3 ounces Monterey Jack cheese, grated on small holes of box grater (about 1 cup)
1 tablespoon unsalted butter
1 medium onion , chopped fine (about 1 cup)
1 medium rib celery , chopped fine (about 1/2 cup)
1 medium clove garlic , minced or pressed through a garlic press (about 1 teaspoon)
1 teaspoon paprika
1/2 cup low-sodium chicken broth
2 large eggs
1/2 teaspoon unflavored gelatin (powdered)
1 tablespoon soy sauce
1 teaspoon Dijon mustard
2/3 cup panko bread crumbs (
Cook's uses crushed saltines--if you use these instead of Panko, decrease the salt to 3/4 t)
1 1/2 teaspoons table salt
2 tablespoons minced fresh parsley leaves
1/2 teaspoon ground black pepper
1 pound ground beef
1/2 pound ground dark meat turkey (thigh)
1/2 pound ground pork

Glaze
1/2 cup ketchup
1 teaspoon hot pepper sauce
1/2 teaspoon ground coriander
1/4 cup cider vinegar
3 tablespoons packed light brown sugar

1. Heat oven to 375 degrees. Spread cheese on plate and place in freezer until ready to use. Prepare baking sheet--cover a broiler pan or a cookie cooling rack with two layers of foil and punch holes in it so fat can drain. Then put pan or rack in another pan to catch drips and prevent your oven from smoking you out of the house.

2. Heat butter in a skillet over medium-high heat, add onion and celery and cook, stirring occasionally, until beginning to brown. Add garlic, and paprika and cook, stirring, until fragrant, about 1 minute. Transfer mixture to small bowl and set aside to cool.

3. Whisk broth and eggs in large bowl until combined. Sprinkle gelatin over liquid and let stand 5 minutes. Stir in soy sauce, mustard, bread crumbs, parsley, salt, pepper, and onion mixture. Crumble frozen cheese into coarse powder and sprinkle over mixture. Add ground meat; mix gently with hands until thoroughly combined, about 1 minute. Transfer meat to foil rectangle and shape into 10 by 6-inch oval about 2 inches high. Bake 55 to 65 minutes. Remove meat loaf from oven and turn on broiler.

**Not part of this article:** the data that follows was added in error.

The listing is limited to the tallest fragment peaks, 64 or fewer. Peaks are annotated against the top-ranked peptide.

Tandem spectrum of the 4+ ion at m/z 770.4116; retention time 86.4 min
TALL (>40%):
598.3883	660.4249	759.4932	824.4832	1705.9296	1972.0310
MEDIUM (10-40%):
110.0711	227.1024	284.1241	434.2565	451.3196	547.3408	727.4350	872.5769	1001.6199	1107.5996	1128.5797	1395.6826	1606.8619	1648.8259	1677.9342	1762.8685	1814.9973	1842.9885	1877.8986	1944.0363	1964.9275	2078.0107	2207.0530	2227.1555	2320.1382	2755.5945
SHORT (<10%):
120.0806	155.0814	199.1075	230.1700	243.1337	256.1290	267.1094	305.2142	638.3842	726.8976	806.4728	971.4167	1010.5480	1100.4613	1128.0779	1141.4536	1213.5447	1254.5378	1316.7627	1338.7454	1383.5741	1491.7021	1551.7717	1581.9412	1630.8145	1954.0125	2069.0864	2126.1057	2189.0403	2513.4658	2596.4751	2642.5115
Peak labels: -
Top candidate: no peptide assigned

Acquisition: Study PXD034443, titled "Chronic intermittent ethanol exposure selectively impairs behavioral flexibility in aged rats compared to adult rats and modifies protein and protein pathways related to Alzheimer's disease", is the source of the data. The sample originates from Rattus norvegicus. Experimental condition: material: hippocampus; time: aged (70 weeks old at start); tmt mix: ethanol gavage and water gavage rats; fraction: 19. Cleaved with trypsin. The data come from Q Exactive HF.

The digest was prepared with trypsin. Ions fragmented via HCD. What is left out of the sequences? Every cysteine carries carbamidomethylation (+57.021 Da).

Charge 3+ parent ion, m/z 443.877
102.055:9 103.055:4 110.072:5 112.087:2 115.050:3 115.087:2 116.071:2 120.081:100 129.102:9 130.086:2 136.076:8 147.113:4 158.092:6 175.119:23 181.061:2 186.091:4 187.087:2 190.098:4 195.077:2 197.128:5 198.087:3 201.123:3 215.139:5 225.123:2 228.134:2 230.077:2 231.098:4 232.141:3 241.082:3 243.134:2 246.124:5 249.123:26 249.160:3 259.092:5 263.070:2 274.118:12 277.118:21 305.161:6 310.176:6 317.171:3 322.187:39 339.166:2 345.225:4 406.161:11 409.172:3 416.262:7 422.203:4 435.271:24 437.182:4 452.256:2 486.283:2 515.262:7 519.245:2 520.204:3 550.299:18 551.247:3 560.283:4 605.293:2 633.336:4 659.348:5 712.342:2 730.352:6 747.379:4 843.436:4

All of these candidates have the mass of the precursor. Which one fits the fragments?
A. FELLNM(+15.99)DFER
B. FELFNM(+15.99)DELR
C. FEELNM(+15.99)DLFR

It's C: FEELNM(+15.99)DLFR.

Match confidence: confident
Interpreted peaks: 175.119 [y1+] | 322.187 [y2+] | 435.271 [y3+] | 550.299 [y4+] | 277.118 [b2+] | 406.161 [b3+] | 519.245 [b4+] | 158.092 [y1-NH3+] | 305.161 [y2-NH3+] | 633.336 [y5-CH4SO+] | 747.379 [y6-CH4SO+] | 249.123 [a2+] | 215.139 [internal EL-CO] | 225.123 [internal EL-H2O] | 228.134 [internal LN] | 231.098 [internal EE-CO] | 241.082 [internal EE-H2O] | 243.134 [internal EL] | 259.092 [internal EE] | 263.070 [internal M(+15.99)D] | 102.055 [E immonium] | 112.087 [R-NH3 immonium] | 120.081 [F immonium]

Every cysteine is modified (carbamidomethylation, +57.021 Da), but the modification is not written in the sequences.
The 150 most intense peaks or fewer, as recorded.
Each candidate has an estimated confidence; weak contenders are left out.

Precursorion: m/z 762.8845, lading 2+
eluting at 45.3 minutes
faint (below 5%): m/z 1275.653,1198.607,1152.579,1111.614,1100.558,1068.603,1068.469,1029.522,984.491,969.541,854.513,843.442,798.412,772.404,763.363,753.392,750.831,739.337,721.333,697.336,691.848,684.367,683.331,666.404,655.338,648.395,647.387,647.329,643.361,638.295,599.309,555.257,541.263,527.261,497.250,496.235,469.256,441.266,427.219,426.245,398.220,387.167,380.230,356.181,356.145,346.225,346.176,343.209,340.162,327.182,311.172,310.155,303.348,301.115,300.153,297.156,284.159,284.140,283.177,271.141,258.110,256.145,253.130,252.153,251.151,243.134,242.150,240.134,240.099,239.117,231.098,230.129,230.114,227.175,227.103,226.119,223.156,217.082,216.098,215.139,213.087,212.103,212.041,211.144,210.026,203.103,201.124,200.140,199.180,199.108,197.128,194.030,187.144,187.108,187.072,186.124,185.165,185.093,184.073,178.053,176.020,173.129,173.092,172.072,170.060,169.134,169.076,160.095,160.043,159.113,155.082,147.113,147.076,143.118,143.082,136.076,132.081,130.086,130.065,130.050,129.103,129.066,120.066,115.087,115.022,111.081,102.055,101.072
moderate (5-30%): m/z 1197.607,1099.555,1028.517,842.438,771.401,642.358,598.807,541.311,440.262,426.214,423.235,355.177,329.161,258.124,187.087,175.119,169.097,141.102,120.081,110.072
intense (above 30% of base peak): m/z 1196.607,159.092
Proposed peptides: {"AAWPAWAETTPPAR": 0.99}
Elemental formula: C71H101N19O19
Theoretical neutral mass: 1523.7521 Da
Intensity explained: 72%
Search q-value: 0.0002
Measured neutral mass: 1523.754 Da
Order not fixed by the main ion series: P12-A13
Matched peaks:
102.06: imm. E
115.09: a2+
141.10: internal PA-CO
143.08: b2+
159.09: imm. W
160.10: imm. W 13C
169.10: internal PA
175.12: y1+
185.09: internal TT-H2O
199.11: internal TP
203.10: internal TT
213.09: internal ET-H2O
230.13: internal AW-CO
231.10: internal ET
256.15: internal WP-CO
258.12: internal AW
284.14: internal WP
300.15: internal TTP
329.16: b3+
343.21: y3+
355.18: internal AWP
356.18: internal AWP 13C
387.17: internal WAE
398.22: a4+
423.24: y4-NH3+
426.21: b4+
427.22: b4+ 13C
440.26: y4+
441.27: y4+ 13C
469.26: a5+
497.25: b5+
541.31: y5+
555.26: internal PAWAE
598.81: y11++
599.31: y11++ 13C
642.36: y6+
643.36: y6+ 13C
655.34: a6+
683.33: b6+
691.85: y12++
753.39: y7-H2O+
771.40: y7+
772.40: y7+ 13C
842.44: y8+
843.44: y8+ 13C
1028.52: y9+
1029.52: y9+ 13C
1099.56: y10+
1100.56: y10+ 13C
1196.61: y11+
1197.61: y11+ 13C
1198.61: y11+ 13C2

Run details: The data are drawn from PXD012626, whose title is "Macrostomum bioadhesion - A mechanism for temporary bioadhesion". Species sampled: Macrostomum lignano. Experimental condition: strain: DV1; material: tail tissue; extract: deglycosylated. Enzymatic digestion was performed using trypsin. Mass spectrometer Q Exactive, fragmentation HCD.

4. While meat loaf cooks, combine ingredients for glaze in small saucepan; bring to simmer over medium heat and cook, stirring, until thick and syrupy, about 5 minutes. Spread half of glaze evenly over cooked meat loaf with rubber spatula; place under broiler and cook until glaze bubbles and begins to brown at edges, about 5 minutes. Remove meat loaf from oven and spread evenly with remaining glaze; place back under broiler and cook until glaze is again bubbling and beginning to brown, about 5 minutes more. Let meat loaf cool about 20 minutes before slicing.

7 comments:

Eva said...

Thanks for the very satisfying laugh-out-loud post, Kate. Your photo captions are hilarious. But dude, why tell us the plate is circa 1974 when we can plainly see your neatly handwritten 1973 (or is it 1975) right there on the plate?

I'm definitely going to try the recipe.

Kate said...

Aggg! Clearly I still can't read my own handwriting...Yup, you are correct it says 1973--not bad for a 4 year old!

Nixie Knox said...

I love, love, love meatloaf. I am going to try this recipe the next time I make it. And Lemon Custard sounds divine, but alas, I have been boycotting Washtenaw Dairy for ten years. I am incredibly petty.

deb said...

Kate, you're making this vegetarian's mouth water. Here in the parallel universe last week, we made the fake meatloaf from Laurel's Kitchen, which I think is the same vintage as your 1973 plate). It's mostly lentils and walnuts and is fairly convincing, for those who like that sort of vegetarian cuisine. We cook it because every once in a while we want some Middle American comfort food that - here's that parallel universe again - we can put lots of ketchup on. We had baked potatoes (too lazy to mash them) and green beans, right from Trader Joe's freezer.

Julie said...

Wow, does that sound good! I always hated meatloaf until I discovered the trick of adding pesto -- I think that's from the Silver Palate cookbook. 2 or 3 Tbs pesto per pound of meat, I believe.

Nixie -- why are you boycotting Washtenaw Dairy????

ladylinoleum said...

I am totally going to try this one! I wonder if I could crochet or knit a meatloaf and do it justice???

Tandi said...

Ooh, thanks for sharing. That sounds so good! It's amazing how not cooking it in a loaf pan makes it seem like a different dish entirely.